• Serving as an official observer in the 34th Session of the UN FAO Committee on Fisheries (COFI), at which FAO members discussed progress and challenges related to fisheries and aquaculture. Through COFI and other platforms, Rare continues to partner with national governments and stakeholders to highlight and elevate small-scale fishing communities’ contributions. COFI34 marked the 25th Anniversary of the Code of Conduct for Responsible Fisheries.

 

Philippines

Google map of the Pandan municipality.


Fishers Propose Amendments to Pandan Municipality’s Fisheries Code
: As part of their efforts to improve law enforcement and rehabilitate their fishing grounds, coastal fishers of Pandan—a municipality in the Philippines Western Visayas region—joined local government officers to provide inputs on marine reserve design and zoning for the proposed Municipal Fishery Code amendment. Rare facilitated the workshop for fishers and senior staff from the fisheries, environment, agriculture, tourism, disaster risk reduction, market, and zoning offices.

Finalizing Fisheries Management Areas and Other 2020 Policy Wins: Despite the many challenges COVID-19 created, Fish Forever Philippines achieved notable policy advancements to increase fisheries’ resilience and create a more enabling environment for small-scale fisheries protection and support. Of note, Rare:

  • Formalized numerous government agency partnerships to establish 12 Fisheries Management Areas;
  • Guaranteed support from more than 100 local government units to protect the municipal fisheries zone (from the shore out to 15-kilometers) and small-scale fishers’ preferential rights to coastal resources (as guaranteed by the Philippines Constitution);
  • Submitted inputs to relevant government agencies to ensure inclusion of community-based coastal fisheries management in the Philippines’s Nationally Determined Contribution; and
  • Formalized a working group, in partnership with the Department of Agriculture-Bureau of Fisheries and Aquatic Resources, to further develop the Philippines’ Blue Finance Framework.

 

Indonesia

Indonesian calendar.
A calendar has been distributed to over 3600 community members that highlights key behaviors for fishers to adopt, such as becoming a registered fisher.

 

Adapting Financial Inclusion for Indonesia’s Small-Scale Fishing Sector (+ Southeast Sulawesi’s First Savings Clubs!): Fish Forever Indonesia is setting up systems for community financial resilience – savings clubs, financial literacy trainings, and access to formal financial services – to enable long term planning and allow households to capture, retain, and build wealth from their local fisheries. To date, over 300 fishers, fish buyers, and fish processors are engaged in various financial inclusion programs; of this, Rare has set up 6 savings clubs, reaching 85 households as the first pilots for adapting savings clubs to the local context. Members have used the funds for medical expenses, business development, investments, education, and boat repair. In rural communities in the Konawe Selatan district, Rare has also taught women to secure loans from their savings clubs. Now more than ever, these systems are critical to the well-being of coastal communities impacted by COVID-19’s supply chain disruptions and the sudden impacts of natural disasters.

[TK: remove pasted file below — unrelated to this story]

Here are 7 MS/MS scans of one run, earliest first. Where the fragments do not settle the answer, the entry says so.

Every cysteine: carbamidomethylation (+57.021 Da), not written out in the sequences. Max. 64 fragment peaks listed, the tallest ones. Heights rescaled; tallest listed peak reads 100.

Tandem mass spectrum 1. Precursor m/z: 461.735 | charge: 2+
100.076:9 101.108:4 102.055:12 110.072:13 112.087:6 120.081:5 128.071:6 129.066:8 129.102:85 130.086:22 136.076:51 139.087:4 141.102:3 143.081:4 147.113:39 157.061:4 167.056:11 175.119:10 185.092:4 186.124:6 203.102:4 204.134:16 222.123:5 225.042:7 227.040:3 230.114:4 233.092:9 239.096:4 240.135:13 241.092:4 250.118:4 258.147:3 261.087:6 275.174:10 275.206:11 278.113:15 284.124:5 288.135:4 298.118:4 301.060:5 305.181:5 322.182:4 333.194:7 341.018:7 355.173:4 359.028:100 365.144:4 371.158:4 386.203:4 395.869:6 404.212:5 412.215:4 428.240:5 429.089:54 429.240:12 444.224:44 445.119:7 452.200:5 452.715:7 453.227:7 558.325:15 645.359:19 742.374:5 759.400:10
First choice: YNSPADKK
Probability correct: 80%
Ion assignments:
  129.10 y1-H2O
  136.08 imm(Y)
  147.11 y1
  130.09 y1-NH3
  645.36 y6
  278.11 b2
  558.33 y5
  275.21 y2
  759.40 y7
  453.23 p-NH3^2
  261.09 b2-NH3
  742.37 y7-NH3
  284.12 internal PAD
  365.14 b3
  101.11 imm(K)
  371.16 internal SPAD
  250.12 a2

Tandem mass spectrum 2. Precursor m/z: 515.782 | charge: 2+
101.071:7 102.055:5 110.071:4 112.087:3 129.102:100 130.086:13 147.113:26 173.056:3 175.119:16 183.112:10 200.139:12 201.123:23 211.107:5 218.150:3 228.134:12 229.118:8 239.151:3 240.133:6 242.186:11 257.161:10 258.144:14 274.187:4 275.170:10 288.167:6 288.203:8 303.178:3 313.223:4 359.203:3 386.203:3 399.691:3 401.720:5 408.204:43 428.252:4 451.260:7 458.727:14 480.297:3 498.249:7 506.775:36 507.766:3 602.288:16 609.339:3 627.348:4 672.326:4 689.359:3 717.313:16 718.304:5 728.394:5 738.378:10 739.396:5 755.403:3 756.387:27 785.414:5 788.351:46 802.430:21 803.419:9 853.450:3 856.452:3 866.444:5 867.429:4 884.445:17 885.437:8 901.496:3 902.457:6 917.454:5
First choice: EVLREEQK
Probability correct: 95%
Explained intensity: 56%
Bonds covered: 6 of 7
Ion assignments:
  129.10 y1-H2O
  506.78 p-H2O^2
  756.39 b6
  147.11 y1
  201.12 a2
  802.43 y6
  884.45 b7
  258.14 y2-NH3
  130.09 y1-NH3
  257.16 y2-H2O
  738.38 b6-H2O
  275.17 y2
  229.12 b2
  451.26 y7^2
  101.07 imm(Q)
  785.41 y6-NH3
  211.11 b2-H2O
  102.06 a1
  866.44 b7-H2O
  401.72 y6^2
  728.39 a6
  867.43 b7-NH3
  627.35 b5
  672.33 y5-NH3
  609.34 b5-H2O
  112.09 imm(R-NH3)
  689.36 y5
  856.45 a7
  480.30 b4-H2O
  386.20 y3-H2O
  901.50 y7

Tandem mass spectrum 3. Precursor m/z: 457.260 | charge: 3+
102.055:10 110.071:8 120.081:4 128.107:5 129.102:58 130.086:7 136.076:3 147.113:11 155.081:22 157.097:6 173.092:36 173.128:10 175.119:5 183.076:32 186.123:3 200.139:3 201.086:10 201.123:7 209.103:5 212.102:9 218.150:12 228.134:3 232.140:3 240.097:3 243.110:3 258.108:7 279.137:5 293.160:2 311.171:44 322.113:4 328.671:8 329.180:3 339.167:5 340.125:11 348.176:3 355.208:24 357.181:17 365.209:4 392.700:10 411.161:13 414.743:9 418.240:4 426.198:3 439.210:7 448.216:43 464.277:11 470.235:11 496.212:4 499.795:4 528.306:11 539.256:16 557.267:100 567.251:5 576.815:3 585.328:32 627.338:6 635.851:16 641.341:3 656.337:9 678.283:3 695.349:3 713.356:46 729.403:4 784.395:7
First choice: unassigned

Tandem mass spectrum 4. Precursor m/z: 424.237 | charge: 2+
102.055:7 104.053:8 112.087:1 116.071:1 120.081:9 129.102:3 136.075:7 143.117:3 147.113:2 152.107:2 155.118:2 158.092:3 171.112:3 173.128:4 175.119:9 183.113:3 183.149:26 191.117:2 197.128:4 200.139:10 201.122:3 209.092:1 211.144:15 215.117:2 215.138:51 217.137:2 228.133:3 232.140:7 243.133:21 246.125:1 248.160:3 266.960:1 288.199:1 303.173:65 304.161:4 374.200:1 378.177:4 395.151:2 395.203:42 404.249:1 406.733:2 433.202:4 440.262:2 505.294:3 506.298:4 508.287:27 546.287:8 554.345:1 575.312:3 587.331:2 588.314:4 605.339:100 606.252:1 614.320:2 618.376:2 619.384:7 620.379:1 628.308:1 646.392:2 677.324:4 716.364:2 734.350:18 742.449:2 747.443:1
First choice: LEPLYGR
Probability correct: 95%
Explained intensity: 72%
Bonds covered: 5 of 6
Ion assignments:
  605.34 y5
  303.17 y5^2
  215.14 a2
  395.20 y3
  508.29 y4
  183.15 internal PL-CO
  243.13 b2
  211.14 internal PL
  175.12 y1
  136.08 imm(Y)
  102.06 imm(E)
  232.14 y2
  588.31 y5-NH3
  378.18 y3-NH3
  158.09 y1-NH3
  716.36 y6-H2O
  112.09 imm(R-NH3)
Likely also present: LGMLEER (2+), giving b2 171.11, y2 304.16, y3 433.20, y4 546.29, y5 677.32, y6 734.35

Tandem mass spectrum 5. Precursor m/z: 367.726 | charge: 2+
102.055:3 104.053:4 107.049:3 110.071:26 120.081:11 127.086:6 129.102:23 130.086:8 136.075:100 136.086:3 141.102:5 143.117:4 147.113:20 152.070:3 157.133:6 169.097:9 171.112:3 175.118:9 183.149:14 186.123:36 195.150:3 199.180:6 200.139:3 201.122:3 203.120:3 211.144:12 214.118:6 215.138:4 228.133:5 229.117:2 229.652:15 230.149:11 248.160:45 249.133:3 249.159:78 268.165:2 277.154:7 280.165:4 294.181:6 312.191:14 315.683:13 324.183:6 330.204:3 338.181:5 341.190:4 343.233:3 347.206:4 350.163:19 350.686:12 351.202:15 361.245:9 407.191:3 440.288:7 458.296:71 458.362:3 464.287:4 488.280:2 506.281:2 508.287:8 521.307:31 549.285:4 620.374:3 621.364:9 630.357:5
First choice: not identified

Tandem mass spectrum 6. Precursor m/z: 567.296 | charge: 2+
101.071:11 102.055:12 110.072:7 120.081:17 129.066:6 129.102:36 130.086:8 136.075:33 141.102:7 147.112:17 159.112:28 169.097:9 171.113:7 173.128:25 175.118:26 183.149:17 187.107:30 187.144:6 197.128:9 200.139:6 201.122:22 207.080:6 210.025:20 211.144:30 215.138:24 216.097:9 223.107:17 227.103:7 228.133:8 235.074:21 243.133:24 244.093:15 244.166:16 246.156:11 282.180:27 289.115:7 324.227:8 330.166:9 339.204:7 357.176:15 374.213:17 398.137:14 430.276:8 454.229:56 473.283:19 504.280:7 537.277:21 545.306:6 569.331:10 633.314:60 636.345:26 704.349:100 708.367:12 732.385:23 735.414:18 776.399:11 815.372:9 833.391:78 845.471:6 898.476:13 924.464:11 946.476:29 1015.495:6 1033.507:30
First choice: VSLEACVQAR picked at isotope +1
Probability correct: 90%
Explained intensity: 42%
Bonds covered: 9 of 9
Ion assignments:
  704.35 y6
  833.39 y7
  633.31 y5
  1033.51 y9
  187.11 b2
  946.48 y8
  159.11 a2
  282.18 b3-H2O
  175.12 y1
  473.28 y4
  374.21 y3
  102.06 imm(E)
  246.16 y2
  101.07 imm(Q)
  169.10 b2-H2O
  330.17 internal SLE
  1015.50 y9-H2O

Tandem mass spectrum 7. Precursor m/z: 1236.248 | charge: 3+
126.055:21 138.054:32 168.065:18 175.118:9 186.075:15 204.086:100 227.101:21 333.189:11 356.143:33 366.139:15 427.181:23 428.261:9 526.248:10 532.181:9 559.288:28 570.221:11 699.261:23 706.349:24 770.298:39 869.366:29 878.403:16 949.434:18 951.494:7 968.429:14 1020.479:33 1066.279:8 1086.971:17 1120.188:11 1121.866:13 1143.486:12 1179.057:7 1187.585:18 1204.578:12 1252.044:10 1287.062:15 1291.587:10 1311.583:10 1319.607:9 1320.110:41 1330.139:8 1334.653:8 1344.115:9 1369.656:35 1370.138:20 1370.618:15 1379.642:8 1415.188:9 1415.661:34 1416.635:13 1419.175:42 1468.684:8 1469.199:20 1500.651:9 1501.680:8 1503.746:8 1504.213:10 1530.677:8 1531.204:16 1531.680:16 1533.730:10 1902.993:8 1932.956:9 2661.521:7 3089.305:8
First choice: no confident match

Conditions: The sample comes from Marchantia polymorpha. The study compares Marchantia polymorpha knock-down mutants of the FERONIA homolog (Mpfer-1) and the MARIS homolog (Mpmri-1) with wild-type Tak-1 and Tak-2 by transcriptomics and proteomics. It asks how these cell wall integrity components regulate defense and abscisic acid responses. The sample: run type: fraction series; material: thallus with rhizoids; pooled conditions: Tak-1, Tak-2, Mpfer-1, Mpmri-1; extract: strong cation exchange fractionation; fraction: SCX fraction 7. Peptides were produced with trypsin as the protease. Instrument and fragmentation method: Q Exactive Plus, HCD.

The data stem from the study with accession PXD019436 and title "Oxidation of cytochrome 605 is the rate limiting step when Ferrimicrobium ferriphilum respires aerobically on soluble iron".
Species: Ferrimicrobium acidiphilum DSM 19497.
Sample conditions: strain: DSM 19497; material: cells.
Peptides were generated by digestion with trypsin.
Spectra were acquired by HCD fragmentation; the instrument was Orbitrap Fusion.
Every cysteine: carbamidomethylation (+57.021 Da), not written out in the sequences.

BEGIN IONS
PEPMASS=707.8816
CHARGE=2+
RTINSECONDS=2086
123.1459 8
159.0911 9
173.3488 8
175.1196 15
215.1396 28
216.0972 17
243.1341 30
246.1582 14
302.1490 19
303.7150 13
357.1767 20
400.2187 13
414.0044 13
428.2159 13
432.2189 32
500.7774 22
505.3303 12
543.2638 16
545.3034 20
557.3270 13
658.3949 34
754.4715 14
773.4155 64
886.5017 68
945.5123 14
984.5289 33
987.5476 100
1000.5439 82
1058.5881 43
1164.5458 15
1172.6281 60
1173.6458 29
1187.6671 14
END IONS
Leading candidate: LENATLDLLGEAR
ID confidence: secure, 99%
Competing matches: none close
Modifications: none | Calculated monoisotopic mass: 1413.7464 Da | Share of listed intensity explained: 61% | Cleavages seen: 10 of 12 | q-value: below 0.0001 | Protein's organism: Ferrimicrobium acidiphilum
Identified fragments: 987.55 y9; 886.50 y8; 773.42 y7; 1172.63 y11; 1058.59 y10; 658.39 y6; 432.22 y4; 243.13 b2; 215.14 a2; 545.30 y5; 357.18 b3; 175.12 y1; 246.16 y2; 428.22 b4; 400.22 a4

Developing Provincial Fisheries Management Plans in West Papua and Southeast Sulawesi: Rare recently convened two virtual Focused Group Discussions related to developing provincial fisheries management plans. In West Papua, the discussion among civil society organizations (including WWF, TNC, University of Papua, Maya Tribe Council, Nazareth Foundation, and the USAID-SEA Project) centered on inputs to the Rare-drafted West Papua’s Governor Regulation guidance for developing customary fisheries management. Once approved and enacted by the provincial government, the regulation will provide coastal village communities guidance and standardize customary management conditions. The regulation is based on Rare’s successful experience, and lessons learned in supporting and facilitating a customary-based Managed Access plus Reserves (MA+R) areas network in Raja Ampat District with the Maya Tribe Council, 29 coastal villages prominent figures, and the Raja Ampat District Government. In Southeast Sulawesi, Rare facilitated discussions for working group members of the Governor-established Southeast Sulawesi Fishery Management Forum of its provincial Fishery Management Plan (which Rare also helped develop). Participants included Deans of Faculty of Fishery and Marine Sciences from 4 universities, MMA officials, and the Bahari Foundation. The goal was to align the Provincial Fishery Management Plan with MMA daily job functions and the Provincial Marine and Fishery’s 5-year Strategic Plan and Annual Plan.